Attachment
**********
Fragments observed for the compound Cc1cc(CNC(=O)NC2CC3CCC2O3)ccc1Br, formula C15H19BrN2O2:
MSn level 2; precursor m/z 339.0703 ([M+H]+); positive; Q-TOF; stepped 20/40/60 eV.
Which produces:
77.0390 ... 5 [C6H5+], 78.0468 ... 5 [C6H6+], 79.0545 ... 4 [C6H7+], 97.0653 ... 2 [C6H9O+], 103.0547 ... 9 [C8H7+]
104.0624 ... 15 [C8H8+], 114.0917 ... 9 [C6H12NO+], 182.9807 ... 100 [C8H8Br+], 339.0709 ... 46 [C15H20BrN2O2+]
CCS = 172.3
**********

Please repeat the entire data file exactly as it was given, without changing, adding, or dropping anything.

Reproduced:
Fragments observed for the compound Cc1cc(CNC(=O)NC2CC3CCC2O3)ccc1Br, formula C15H19BrN2O2:
MSn level 2; precursor m/z 339.0703 ([M+H]+); positive; Q-TOF; stepped 20/40/60 eV.
Which produces:
77.0390 ... 5 [C6H5+], 78.0468 ... 5 [C6H6+], 79.0545 ... 4 [C6H7+], 97.0653 ... 2 [C6H9O+], 103.0547 ... 9 [C8H7+]
104.0624 ... 15 [C8H8+], 114.0917 ... 9 [C6H12NO+], 182.9807 ... 100 [C8H8Br+], 339.0709 ... 46 [C15H20BrN2O2+]
CCS = 172.3